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  Longwood University Undergraduate Catalog 2005 - 2006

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Department of Communication Studies and Theatre

Ramesh Rao, Chair

Cecelia Culler, Secretary

Faculty

Pamela Arkin, M.F.A., Associate Professor of Theatre
Eric Koger, M.F.A., Assistant Professor of Theatre
Gene Muto, M.F.A., D.A., Professor of Theatre
Patt Ness, M.F.A., Associate Professor of Theatre
Ramesh Rao, Ph.D., Professor of Communication Studies
Lucinda Sinclair, Ph. D. Assistant Professor of Communication Studies
William Stuart, Ph.D., Assistant Professor of Communication Studies
Pamela Tracy, Ph.D., Assistant Professor of Communication Studies & Director of Women’s Studies

COMMUNICATION STUDIES PROGRAM

MISSION STATEMENT

In order to provide a cohesive body of knowledge in the areas of Communication Theory, Research, and Practice, the Communication Studies Program at Longwood is committed to excellence in teaching, the advancement of knowledge in theory and technology, cultural enrichment, preparation for graduate study, and preparation for professional careers in the field. Through a wide variety of courses, which are specific to Communication Studies and interdisciplinary, we offer a program of study that is cooperative in nature with other departments and other schools within Longwood.

Communication Studies Major, B.A. Degree

A. General Education Core Requirements/41 credits.

B. Additional Degree Requirements/6 credits.

C. Major Requirements/38 credits.

Majors must complete all 26 credits of the Communication Studies Core, plus 12 credits of Communication Studies Electives. (See 1 and 2 below.)

1. Communication Studies Core/26 credits.

COMM 101 Oral Communication/3 credits
COMM 200 Fundamentals of Communication/3 credits
COMM 300 Communication Research Methods/3 credits
COMM 310 Interpersonal Communication/3 credits
COMM 320 Mass Media Theory and Effects/3 credits
COMM 400 Legal and Ethical Communication/3 credits
COMM 410 Communication Technologies/3 credits
COMM 461 Senior Thesis/3 credits
COMM 492 Communication Internship/3 credits
(one credit of COMM 492 satisfies General Education Goal 15)

2. Communication Studies Electives/12 credits.

(Please check the Undergraduate Catalog for prerequisites for courses in other departments.)

ART 120 Foundations of Contemporary Design/4 credits
ART 155 Basic Processes and Principles of Photography/3 credits
ART 225 Graphic Art Production I/3 credits
ART 322 Graphic Design II/3 credits
ART 327 Graphic Art Production II/3 credits
ART 355 Manipulation and Color in Photography/3 credits
ART 455 Electronic Photography/3 credits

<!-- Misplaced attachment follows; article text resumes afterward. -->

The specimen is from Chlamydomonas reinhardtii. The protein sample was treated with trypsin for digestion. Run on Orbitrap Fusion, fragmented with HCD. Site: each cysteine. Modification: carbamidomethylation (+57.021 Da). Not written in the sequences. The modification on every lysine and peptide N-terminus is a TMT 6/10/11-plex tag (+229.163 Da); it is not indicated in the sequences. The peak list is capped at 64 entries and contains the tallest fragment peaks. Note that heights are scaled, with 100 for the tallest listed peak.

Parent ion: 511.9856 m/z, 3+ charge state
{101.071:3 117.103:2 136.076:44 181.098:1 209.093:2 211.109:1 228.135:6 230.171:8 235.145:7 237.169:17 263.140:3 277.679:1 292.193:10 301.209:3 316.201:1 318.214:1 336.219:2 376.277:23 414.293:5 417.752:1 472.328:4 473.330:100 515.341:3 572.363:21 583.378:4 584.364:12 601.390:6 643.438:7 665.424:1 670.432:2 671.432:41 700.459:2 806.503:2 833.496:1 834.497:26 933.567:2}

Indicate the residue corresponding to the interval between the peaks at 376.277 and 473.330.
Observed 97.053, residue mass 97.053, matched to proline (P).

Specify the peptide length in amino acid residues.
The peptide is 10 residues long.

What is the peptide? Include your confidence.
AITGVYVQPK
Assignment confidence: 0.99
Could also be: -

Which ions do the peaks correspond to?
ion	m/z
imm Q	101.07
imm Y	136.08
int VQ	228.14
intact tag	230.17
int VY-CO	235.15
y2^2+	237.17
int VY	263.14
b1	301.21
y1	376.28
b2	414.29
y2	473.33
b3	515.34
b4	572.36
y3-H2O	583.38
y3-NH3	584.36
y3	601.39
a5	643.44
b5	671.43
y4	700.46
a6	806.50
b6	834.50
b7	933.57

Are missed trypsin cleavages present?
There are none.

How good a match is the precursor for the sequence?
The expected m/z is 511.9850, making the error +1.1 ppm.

ART 456 Photography Studio/3 credits
COMM 318 Broadcast Journalism/3 credits
COMM 330 Small Group Dynamics/3 credits
COMM 340 Nonverbal and Visual Communication/3 credits
COMM 350 Rhetoric and Persuasion/3 credits
COMM 360 Organizational and Professional Communication/3 credits
COMM 420 Intercultural Communication and Conflict/3 credits
COMM 470 Gender and Communication/3 credits
COMM 495 Special Topics In Communication Studies/1-3 credits
ENGL 210 Introduction to Journalism/3 credits
ENGL 213 Writing Non-Fiction/3 credits
ENGL 214 Technical Writing/3 credits
ENGL 258 Women and Film/3 credits
ENGL 350 Intro to Linguistics/3 credits
ENGL 470 Professional Writing/3 credits
MARK 280 Fundamentals of Marketing/3 credits
MARK 480 Advertising/3 credits
CIMS 170 Management Information Systems/3 credits
MANG 291 Business Communication/3 credits
THEA 215 Voice and Movement I/3 credits

D. Required Minor/18-24 credits.

All Communication Studies majors must have a minor from another area unless they have a double major, which will substitute for the required minor field of study. The minor must be made in consultation with the faculty advisor.

E. General Electives/11 - 17 Credits.

F. Total credits required for the B.A. in Communication Studies - 120

Minor Communication Studies

18 Credit hours including:

COMM 101 Oral Communication/3 credits
COMM 200 Fundamentals of Communication/3 credits

And a selection of 12 credit hours from among the following courses:

COMM 300 Advanced Communication Theory and Research/3 credits
COMM 310 Interpersonal Communication/3 credits
COMM 318 Broadcast Journalism/3 credits
COMM 330 Small Group Dynamics/3 credits
COMM 340 Nonverbal and Visual Communication/3 credits
COMM 350 Rhetoric and Persuasion/3 credits
COMM 360 Organizational Communication/3 credits
COMM 400 Legal and Ethical Communication/3 credits
COMM 410 Communication Technologies/3 credits
COMM 420 Intercultural Communication/3 credits
COMM 430 Crisis Communication/3 credits
COMM 470 Gender and Communication/3 credits